It’s a political slogan never attempted before – he may poop, but at least someone cleans up after him – but Hugo the Dog isn’t a typical Knesset candidate.

Following the launch of his online campaign, including a Facebook page he uses to taunt Yair Lapid, Hugo gave an exclusive interview to The Jerusalem Post, which was translated by Avital Sahar, his spokesman and owner, a media consultant and former adviser to Vice Premier Shaul Mofaz and spokesman of the Betar movement.

“I don’t usually bark at reporters, because they misquote me anyway,” he quipped.

According to Hugo, “if someone is going to bark nonsense from the Knesset, it should at least be a dog.”

“The Romans had a horse in the Senate in Caligula’s time, and some MKs speak like animals, so how much damage can a tiny French Bulldog do?” he asked.

Hugo, who is almost five years old in human years and 35 in dog years, has a long list of campaign promises. For example, the French Bulldog says he will be the “true watchdog of democracy,” a job usually saved for the press.

A dramatic campaign video on YouTube presents Hugo as leader of the Woof Party, “a fighter and a lover,” and says whoever doesn’t vote for him is a dog.

“Israel needs a leader that stands on all four feet and bites, not only barks,” he said. “Vote for me and we’ll wag the Knesset.”

Hugo also picked a fight on Facebook with Lapid, posting an image of his campaign poster on the Yesh Atid leader’s profile.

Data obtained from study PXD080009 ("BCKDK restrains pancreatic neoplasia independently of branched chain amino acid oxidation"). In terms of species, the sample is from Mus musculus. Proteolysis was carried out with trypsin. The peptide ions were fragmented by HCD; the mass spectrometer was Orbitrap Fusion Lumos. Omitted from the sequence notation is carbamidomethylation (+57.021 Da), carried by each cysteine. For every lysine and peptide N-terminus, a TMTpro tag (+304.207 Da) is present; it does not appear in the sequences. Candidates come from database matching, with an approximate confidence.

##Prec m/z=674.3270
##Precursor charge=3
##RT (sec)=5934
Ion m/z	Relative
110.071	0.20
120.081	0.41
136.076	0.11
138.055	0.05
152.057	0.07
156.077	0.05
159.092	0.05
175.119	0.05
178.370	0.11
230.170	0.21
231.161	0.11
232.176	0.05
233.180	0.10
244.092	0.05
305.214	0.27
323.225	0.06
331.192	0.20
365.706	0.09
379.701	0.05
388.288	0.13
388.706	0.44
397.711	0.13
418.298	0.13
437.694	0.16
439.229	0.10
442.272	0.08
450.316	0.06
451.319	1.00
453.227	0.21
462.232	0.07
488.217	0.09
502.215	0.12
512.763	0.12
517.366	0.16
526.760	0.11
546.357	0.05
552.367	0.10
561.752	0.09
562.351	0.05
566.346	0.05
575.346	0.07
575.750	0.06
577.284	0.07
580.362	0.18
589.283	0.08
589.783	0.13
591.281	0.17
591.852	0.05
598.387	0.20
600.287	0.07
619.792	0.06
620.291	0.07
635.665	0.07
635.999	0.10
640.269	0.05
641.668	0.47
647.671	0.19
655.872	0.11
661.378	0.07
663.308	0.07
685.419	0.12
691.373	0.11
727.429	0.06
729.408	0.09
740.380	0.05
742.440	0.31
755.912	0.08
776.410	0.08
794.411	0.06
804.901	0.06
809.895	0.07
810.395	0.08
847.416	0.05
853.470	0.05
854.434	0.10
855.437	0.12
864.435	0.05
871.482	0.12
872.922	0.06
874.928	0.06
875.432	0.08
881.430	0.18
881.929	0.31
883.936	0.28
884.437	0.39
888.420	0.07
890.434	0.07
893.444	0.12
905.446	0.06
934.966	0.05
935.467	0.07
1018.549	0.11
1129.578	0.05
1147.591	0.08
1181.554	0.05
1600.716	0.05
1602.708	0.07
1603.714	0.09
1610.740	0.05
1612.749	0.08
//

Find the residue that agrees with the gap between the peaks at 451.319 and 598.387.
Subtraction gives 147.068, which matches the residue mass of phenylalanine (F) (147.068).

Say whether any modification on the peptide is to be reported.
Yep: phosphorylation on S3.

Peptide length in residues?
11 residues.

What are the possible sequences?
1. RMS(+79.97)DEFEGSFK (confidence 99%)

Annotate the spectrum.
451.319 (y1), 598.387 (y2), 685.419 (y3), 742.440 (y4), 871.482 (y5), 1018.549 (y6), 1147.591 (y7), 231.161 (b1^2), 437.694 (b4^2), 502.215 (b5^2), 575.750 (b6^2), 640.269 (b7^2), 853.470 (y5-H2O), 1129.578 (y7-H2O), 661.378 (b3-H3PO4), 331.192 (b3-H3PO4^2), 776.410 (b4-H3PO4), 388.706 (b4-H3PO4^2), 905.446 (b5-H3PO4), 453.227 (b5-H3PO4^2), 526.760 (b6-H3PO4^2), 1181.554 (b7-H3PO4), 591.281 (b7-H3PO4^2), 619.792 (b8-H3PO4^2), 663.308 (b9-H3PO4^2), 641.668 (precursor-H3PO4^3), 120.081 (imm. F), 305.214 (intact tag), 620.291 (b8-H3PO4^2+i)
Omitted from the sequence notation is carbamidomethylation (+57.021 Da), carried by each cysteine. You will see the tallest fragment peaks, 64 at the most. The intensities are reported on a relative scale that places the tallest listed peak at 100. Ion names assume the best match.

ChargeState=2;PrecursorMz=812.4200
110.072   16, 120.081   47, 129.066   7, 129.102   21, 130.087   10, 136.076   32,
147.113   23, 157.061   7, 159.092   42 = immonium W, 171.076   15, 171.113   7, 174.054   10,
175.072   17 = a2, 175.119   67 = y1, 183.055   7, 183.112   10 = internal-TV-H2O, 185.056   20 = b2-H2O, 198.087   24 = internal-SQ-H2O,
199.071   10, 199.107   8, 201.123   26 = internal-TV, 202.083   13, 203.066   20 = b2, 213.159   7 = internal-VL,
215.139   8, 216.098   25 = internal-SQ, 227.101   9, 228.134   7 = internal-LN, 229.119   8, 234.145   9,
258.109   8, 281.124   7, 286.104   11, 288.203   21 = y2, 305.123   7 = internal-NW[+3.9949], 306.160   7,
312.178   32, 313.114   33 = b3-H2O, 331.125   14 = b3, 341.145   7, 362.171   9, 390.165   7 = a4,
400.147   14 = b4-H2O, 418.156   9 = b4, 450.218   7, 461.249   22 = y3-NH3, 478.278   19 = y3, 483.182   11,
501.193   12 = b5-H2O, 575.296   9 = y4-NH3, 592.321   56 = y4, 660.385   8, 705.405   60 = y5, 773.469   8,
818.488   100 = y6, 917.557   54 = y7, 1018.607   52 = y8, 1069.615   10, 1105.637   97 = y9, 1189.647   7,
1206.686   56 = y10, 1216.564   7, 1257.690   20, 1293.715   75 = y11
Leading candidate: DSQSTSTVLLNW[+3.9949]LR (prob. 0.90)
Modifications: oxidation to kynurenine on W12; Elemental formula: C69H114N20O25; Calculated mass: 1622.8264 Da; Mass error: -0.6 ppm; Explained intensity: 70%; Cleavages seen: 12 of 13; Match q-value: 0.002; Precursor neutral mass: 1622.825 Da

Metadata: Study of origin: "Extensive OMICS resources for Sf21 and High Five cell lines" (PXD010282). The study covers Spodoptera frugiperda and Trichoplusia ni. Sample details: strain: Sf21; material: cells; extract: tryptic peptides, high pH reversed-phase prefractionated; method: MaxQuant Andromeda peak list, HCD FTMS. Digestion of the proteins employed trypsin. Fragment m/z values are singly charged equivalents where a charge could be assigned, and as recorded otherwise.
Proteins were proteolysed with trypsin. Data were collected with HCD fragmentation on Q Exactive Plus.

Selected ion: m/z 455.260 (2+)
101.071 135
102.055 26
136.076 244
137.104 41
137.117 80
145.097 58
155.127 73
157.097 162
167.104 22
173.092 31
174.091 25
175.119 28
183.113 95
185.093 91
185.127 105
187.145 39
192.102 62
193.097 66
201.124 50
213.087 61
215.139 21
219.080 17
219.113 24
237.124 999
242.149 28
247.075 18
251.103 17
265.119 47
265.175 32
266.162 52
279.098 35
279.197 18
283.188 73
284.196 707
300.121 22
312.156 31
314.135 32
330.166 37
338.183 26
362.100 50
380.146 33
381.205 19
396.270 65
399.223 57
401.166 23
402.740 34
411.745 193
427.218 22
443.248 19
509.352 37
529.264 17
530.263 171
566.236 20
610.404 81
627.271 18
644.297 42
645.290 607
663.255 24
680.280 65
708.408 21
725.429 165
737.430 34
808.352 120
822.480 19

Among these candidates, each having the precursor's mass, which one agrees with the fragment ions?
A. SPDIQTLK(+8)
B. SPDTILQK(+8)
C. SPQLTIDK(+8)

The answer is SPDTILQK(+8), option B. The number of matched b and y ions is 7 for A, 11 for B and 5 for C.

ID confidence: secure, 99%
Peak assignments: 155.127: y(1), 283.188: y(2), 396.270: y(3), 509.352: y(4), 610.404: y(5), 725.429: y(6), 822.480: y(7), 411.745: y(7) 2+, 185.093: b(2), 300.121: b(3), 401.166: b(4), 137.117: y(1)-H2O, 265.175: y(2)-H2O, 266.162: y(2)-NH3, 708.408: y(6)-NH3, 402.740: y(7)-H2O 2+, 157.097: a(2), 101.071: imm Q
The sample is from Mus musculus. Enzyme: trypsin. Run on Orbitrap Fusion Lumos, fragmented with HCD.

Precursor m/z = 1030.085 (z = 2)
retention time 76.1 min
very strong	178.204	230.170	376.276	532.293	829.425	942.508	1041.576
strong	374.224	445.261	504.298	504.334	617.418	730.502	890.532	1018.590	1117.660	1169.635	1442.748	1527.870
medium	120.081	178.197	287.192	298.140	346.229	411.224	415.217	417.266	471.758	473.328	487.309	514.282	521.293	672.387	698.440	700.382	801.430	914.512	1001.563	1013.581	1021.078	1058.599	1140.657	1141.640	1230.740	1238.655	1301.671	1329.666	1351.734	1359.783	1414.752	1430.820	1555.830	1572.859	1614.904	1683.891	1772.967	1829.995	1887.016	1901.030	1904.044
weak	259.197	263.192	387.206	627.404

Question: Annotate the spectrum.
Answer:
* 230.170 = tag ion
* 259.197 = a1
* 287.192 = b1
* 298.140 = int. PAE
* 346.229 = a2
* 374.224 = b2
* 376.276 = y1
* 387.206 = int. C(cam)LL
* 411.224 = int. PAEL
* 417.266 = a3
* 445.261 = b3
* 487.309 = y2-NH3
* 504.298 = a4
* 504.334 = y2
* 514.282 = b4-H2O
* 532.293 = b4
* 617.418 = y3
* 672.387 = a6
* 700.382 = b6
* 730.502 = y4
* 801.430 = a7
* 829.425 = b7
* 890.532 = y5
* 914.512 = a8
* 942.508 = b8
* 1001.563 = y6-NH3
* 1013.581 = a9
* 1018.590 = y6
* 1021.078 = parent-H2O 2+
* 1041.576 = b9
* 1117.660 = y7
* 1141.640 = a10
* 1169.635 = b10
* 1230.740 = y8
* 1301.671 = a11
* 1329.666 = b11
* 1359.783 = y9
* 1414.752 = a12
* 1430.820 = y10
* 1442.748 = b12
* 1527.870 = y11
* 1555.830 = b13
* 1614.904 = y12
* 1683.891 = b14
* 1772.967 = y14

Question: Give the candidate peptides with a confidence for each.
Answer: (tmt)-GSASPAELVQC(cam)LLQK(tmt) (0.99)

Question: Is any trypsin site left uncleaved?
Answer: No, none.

Lapid responded that Hugo should join his party, and the dog wrote: “Don’t you threaten to put me on a leash! That’s animal abuse.”

Sahar sees Lapid’s response as a sign that his “joke with a message” is a success.

The Hugo campaign is not about a specific political issue or a business promotion, the media consultant explained.

“In the past few weeks, as a citizen, I have been hearing MKs making comments I didn’t like, and I am saying they need to act and talk like human beings,” Sahar stated.

Sahar referred specifically to the migrant issue, saying he “wants all of them out of the country” and has firsthand experience dealing with migrants from his IDF reserve duty, but at the same time, he took offense at MKs calling them a cancer or saying they should be shot as they cross the border.

While Sahar made sure to point out that he is complaining about “a few rotten apples” in the Knesset barrel, he said “several MKs are not taking their job seriously. They don’t realize that words have power.”

“This is not about policy, this is about behavior,” he explained, adding that there should be honor and respect in the “temple of Israeli democracy.”

The consultant said he looked for something “creative, funny and naughty-in-a-good-way” to get his message across, and chose Hugo, who he called “my angel.”

Sahar hopes his campaign will convince people to be more politically active.

“Israelis – don’t just complain. Vote, join a party, run for office,” he said.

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